His friends called him Mr Kwekwe
That dry hot town in the Midlands.
He was a very generous man.
No one went thirsty when he was present
Even though the bar did not belong to him.
He would be offended indeed.
If you refused the drink he offered you.
He always had money in his pocket
But none in his bank account.
When friends went to visit their folks,
He would be visiting the pubs,
Drinking, laughing and living his life
Though his widowed mother
Never gave up hope
That one day he would come home.
He eventually did:
In a coffin
Bought by his drinking friends
Who used to drink from his pockets.
They had to place it under a solitary tree.
His mother's doorway was not big enough
To accommodate the rich coffin.
His friends buried him in a hurry
And drove back to town shaking their heads.
There was no drink at the funeral!... more »
GIVING AWAY THE BRIDE
Half-kneeling and half-seated
The head of the family makes his address
communicating with the ancestors
Imploring them to bless the bride.
"The daughter you gave us is going.
We are taking her to her husband's.
We accepted their herd of cattle
And according to the teaching you gave us,
We have no right to keep both
Our daughter and their herd.
"You, my father, who has gone before us
And are watching over us from the clouds,
We ask you to tell the girl's grandmother -
Your wife and our mother.
Also tell our people who are with you
That we are taking their child to her new home.
"We thought it right and proper
That we should notify you before she goes.
You know as much as we do
That when she leaves behind
Guidance away from home
Can now only come from you,
You who only can be with us
And with her in her new home.
"Let there be happiness and good life,
Let there be tender pumpkins in their marriage.
You do know if there should be no little ones,
Her husband and his people may think
That their cattle brought no children home.
If there should be no little ones of her own,
Give her the wisdom
Not to try her luck with other men!"... more »
He swore on his mother's grave
That if I left my husband for him,
He would never let me walk on my feet.
He would carry me on his back
Like mothers carry their babies.
Does everyone believe everything they're told
When they are in love — I did!
We had not gone far in our elopement
When he swore again on his mother's grave
That he would not take me with him
If I came along with my little boy.
I could not go back to my husband.
I tearfully abandoned my little love!
I had a mother's heart inside me,
Though it may have been a foolish lover's heart.
I was sad as I followed him on my feet,
Though he'd promised to carry me on his back.
I could not find laughter in his jokes any more.
I could not give him happiness because I had none,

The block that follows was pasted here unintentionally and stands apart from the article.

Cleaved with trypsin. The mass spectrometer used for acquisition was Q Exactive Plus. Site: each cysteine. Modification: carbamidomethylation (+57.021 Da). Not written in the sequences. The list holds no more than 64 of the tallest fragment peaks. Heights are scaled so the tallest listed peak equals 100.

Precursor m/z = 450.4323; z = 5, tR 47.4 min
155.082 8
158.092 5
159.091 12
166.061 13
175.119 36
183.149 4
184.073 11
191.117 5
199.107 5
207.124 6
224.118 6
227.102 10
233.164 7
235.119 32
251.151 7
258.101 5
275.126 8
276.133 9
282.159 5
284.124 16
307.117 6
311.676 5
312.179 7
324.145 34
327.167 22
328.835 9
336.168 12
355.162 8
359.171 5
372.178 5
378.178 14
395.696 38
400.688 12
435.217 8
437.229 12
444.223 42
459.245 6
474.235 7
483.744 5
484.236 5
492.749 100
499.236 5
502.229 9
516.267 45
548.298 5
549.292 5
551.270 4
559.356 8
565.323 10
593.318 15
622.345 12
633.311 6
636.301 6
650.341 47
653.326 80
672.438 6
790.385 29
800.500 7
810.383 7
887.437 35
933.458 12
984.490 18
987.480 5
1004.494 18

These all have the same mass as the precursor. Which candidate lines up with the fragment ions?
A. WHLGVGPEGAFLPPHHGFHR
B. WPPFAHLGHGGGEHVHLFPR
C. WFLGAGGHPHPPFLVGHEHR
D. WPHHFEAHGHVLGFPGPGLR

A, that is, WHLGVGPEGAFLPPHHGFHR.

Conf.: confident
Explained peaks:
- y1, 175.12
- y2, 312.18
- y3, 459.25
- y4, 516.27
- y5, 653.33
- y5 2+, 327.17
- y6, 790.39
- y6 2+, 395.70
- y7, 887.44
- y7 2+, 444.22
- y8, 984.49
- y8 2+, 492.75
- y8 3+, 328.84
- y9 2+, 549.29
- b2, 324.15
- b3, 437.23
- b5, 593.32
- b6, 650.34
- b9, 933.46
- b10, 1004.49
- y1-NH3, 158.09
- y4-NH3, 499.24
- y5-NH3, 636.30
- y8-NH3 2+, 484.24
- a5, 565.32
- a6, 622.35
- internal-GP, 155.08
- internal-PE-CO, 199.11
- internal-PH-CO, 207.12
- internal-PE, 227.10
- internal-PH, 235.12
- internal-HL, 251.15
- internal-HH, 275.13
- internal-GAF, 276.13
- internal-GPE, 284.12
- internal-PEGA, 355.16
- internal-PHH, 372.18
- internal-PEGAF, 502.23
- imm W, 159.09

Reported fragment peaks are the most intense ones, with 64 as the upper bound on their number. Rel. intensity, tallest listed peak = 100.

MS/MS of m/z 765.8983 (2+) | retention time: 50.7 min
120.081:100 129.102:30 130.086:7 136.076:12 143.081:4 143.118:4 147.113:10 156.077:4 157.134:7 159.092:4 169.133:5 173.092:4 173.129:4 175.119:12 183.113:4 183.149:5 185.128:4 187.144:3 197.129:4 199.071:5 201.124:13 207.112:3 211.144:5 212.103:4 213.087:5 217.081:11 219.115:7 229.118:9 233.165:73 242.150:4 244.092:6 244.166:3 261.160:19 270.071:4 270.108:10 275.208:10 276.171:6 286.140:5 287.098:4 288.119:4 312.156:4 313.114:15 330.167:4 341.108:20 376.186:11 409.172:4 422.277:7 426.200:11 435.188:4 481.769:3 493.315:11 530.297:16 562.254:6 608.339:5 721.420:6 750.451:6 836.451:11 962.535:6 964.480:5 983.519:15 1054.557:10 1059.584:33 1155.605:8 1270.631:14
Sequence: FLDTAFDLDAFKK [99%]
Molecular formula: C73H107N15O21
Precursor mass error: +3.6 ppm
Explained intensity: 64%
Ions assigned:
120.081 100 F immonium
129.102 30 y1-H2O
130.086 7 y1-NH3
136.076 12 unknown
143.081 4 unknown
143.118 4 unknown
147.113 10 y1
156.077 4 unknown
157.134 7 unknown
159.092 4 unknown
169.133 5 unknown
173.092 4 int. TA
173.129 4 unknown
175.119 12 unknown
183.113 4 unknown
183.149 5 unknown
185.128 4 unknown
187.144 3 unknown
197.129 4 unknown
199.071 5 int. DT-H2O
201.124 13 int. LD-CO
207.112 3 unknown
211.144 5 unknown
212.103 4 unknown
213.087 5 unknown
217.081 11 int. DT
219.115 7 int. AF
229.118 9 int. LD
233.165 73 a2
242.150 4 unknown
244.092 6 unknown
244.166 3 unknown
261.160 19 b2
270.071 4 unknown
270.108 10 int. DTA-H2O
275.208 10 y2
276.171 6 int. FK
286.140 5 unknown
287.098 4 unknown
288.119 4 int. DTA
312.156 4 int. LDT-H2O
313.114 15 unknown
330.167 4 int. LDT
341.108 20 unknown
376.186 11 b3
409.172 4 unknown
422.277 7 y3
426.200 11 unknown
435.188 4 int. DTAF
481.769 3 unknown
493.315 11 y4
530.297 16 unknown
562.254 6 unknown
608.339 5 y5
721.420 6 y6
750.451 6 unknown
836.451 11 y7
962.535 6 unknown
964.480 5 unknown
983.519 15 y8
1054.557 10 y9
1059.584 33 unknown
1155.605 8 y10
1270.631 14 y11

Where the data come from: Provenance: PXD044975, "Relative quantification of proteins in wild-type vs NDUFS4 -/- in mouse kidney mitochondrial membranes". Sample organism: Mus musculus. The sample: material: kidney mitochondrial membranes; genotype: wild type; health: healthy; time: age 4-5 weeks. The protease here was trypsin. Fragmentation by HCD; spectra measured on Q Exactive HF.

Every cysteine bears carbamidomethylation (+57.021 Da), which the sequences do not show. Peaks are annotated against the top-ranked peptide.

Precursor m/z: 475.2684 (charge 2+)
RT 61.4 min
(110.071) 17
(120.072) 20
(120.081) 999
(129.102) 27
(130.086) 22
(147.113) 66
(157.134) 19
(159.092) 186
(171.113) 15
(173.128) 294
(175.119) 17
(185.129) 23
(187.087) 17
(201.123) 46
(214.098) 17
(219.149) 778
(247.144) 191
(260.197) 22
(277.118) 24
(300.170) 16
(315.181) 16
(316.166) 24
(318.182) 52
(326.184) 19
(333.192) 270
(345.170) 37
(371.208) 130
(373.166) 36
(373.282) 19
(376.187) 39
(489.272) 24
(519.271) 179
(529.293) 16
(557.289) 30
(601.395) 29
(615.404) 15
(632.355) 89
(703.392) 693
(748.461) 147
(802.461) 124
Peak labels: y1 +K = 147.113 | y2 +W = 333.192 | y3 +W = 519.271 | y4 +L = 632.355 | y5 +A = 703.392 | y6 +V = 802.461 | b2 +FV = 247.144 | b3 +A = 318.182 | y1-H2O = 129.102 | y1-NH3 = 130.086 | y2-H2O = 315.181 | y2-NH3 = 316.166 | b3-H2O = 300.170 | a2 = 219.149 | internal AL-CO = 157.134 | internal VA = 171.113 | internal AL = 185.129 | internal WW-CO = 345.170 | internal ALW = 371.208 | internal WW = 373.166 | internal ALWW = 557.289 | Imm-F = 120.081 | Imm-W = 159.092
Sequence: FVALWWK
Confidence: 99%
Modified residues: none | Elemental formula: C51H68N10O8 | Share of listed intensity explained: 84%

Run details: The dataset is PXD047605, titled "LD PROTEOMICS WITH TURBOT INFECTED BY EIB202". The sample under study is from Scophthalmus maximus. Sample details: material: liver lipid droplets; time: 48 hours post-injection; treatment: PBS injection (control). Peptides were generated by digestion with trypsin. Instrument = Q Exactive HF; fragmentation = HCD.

And he swore by his mother's grave as before
That he would not have an unhappy woman for a wife.
He crossed the river to his home village,
And left me on the other side
Without my boy - without my husband!... more »
REDUCE OR GO UPSTAIRS
When shock absorbers in the spinal column are gone,
And discs squeak on each other when you're walking,
When one or both legs are often in pain
And when there is no longer a spring in your step,
You had better start slowing down in your eating
Even though your appetite may be young and vigorous.
Those legs cannot carry the weight any more,
Nor can the aging heart shoulder the burden.
When that pouch keeps on growing
And makes you look like a pregnant woman,
When you find yourself unable to bend
And tie your laces with comfort
And cannot jog to correct this situation,
Then it's time to go slow on those fried eggs.
The choice you must make is not easy
But reduce your weight or join them upstairs!... more »
I worked in an asbestos mine
I've lost count of the years.
My lungs are full of what they tell me cannot be dislodged
I emptied the bank of the earth
To fill the commercial banks in foreign lands.
I moved on to the farms,
Hoping to clear my lungs of asbestos dust.
They sent me to the tobacco barns
To do work that makes me cough all night when I should rest.
Now that I can no longer work in the mines
Nor grade the lung-eating weed,
I thought I could take my rest
On the liberated ground of my country.
But they tell me I'm a squatter —
I must go back to where I came from originally.
I thought I was born in this country.
I thought my identity card tells it all
That I am not a squatter in this country.
Can someone tell me what headman will take me
After I have been away countless years?
My lungs are too old for the mines where I belong!
My back is too old for the farms.
I thought I'd paid enough taxes with my sweat.
I thought my son who died in the liberation war,
Died to liberate the land for me to live on!